Amazon.com is clearly in a bind as states grow more eager to tax the online sales of the world’s largest cyber retailer. That makes it difficult to understand why Mississippi doesn’t stop digging through the couch cushions for loose change when it instead could get in line for a well deserved payday.
If nothing else, Mississippi could leverage some jobs out of Amazon, which is responding to the threats of states to apply Internet sales taxes by setting up warehouses or distribution centers in the individual states. Just this week, the Seattle-based company agreed to start collecting sales tax in Connecticut Nov. 1 — and to invest $50 million to build a future facility and bring hundreds of jobs there over two years, the Atlanta Journal-Constitution reports. The newspaper says the company now has a deal with South Carolina that will keep it from collecting sales tax until 2016, as long as it creates 2,000 jobs by the end of this year.
Further, Amazon.com is promising to bring between 2,500 to 3,000 jobs to Florida in exchange for a two-year waiver on collecting sales taxes, the Florida Times Union reports. In the offing are two distribution centers costing as much as $200 million.
Rick McAllister, the president and CEO of the Georgia Retail Association, said he expects a similar deal in the Peach State, the Journal-Constitution reports.
“I’m very comfortable saying Amazon will build a distribution center in Georgia,” McAllister told the AJC.
Goodness knows the retailer needs the help, especially if it expects to maintain operational efficiency amid skyrocketing sales.
The Wall Street Journal’s MarketWatch puts the cyber seller’s revenues for 2012 at $61 billion, up from $19 billion in 2008.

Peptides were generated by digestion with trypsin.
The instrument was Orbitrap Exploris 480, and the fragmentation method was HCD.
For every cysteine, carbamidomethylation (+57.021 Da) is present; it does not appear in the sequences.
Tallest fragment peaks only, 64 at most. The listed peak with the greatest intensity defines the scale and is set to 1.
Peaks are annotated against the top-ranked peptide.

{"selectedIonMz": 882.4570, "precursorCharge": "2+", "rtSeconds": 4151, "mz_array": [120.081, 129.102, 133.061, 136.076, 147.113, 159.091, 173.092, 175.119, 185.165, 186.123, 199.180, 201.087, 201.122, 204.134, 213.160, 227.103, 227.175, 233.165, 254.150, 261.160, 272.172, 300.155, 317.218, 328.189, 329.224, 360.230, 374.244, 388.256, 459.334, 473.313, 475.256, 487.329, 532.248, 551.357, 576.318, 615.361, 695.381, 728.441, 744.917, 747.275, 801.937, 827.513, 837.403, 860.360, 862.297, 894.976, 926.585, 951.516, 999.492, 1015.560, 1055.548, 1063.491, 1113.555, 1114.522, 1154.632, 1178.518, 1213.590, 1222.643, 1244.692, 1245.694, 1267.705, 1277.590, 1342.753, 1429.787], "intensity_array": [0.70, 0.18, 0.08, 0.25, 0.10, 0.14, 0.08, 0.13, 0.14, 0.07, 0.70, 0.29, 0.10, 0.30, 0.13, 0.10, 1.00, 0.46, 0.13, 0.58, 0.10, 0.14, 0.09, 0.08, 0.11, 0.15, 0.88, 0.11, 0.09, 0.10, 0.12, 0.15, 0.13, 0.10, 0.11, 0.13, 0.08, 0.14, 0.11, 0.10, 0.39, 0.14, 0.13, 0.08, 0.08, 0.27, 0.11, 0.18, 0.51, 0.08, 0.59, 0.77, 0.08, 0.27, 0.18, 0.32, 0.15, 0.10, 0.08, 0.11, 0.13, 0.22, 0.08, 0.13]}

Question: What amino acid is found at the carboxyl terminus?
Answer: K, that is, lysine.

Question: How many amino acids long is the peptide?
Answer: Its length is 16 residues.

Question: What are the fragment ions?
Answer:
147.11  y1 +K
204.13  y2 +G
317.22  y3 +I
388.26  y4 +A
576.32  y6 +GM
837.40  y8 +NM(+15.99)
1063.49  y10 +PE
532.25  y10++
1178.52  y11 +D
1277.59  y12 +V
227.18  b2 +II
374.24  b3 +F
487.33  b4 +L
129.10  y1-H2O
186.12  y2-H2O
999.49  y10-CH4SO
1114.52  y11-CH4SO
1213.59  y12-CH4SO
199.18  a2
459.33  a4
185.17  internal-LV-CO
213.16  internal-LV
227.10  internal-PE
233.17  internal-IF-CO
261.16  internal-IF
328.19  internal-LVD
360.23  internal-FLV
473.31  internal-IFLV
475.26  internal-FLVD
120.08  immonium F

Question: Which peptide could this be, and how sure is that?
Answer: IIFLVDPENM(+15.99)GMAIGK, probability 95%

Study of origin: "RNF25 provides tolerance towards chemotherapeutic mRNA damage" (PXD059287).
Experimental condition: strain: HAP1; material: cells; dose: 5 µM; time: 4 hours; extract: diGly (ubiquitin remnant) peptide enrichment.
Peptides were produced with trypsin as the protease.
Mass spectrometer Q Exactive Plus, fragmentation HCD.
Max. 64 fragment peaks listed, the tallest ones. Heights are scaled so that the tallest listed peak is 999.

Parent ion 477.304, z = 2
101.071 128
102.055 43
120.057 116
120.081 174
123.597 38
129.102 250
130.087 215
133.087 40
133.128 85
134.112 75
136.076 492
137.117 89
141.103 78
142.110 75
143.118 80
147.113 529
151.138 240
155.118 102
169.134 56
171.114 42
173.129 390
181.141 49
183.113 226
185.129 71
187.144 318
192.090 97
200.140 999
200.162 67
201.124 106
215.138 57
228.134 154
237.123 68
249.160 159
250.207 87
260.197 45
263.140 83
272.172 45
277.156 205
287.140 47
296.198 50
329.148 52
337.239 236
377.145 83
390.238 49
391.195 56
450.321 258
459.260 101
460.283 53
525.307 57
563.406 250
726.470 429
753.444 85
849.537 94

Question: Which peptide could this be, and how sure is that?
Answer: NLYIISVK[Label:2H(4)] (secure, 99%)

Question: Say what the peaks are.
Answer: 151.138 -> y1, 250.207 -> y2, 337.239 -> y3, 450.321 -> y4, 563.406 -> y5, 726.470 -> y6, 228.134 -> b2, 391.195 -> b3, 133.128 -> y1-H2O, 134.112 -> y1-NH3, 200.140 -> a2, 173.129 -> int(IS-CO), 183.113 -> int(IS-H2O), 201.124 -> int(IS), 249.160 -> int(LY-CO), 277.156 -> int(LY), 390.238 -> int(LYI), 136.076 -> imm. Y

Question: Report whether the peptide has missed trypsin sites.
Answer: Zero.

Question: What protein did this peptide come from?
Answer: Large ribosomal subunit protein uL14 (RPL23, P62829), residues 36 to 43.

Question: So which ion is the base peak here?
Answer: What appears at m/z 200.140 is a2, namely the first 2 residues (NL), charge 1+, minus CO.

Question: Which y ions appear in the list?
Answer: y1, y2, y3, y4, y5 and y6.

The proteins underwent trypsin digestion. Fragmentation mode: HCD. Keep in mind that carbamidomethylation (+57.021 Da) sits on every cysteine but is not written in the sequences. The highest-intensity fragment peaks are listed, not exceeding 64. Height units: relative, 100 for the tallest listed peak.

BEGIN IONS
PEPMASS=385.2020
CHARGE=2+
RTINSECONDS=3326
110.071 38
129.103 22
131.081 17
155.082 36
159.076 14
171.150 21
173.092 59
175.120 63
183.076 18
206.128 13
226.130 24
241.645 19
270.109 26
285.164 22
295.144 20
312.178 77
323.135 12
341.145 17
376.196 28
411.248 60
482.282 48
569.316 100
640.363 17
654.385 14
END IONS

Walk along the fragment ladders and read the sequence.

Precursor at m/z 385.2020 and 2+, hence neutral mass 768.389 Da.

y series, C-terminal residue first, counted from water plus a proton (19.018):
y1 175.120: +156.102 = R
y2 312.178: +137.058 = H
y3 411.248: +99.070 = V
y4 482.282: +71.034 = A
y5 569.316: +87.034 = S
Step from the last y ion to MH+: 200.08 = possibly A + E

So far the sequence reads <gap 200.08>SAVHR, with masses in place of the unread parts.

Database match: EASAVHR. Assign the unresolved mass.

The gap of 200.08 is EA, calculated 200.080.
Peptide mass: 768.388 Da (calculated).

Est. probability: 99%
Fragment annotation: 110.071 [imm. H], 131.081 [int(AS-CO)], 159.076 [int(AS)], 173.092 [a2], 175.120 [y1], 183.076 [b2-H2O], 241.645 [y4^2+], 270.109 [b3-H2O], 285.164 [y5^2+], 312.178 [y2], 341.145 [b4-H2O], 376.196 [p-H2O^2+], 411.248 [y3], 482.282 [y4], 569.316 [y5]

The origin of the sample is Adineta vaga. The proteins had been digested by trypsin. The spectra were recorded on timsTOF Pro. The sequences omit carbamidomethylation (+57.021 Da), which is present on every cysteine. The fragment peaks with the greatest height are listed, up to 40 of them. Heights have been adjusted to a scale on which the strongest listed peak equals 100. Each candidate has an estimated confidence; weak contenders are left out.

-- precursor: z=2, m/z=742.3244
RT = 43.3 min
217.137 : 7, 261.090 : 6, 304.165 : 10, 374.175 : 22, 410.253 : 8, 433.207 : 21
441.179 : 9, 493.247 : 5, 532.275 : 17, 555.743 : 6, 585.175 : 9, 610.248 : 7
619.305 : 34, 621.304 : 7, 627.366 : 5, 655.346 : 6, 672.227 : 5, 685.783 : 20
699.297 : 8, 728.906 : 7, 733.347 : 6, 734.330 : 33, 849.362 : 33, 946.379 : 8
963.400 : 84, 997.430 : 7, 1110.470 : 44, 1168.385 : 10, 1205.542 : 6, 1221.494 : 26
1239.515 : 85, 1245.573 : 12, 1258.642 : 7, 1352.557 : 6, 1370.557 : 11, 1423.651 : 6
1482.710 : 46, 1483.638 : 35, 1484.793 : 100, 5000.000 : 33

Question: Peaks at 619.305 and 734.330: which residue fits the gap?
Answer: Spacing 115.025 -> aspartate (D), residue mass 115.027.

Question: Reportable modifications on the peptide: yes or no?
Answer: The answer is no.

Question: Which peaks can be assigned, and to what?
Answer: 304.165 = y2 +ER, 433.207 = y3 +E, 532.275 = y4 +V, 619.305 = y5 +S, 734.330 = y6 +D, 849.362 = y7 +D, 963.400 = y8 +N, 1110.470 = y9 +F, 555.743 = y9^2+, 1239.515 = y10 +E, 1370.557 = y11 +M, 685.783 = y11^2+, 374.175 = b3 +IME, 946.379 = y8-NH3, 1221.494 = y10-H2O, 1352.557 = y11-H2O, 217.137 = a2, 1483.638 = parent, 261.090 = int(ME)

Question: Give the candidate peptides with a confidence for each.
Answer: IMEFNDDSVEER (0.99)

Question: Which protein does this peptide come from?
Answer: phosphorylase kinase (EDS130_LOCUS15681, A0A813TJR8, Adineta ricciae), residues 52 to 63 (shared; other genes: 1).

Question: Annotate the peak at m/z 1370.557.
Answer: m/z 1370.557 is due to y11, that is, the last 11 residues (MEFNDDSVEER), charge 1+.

Share prices are flying high as well, up more than $100 in the past 12 months, with a 52-week high of $284. Shares stood at $265 at midday Friday.
You betcha Mississippians are contributing to that growth in sales and share price. So why aren’t some of those freshly-made dollars coming back this way? After all, we love being green just as much as the next state.
As you know, “tax” might as well be a four-letter word in the office of the governor and our legislative leaders. But “jobs’ is a genuinely beloved four-letter word, and if the Capitol gang fails to turn around their lackluster performance on that front, they could find themselves spending afternoons at home wishing they had played “Let’s Make a Deal.”
Nor should fairness be overlooked. If JC Penny, Sears, Belk, Target and the rest are collecting here, why does Amazon get a solo stroll down Easy Street?
Amazon is indeed in a bind and is simply looking to buy time, says David Brunori, a professor of public policy at George Washington University, in the Atlanta Journal-Constitution report.
Negotiating deals to collect taxes at a later date helps Amazon avoid costly litigation and gives it extra time to rake in huge dollars as a tax-free site.
“There’s recognition on Amazon’s part that the tide will eventually turn against them legally,” Brunori told the AJC. “They want to buy time before that happens.”
“Buy” is the operative term here. And if Amazon is in the market to buy some time, Mississippi ought to be willing to sell some.
Clearly, a twofer is waiting to be had. Mississippi can give Amazon.com a two or three-year exemption on the sales tax collections exchange for putting distributors here. And once the centers opened, Amazon will have established a bricks-and-mortar presence, thus making collection and remittance of sales taxes to the state mandatory.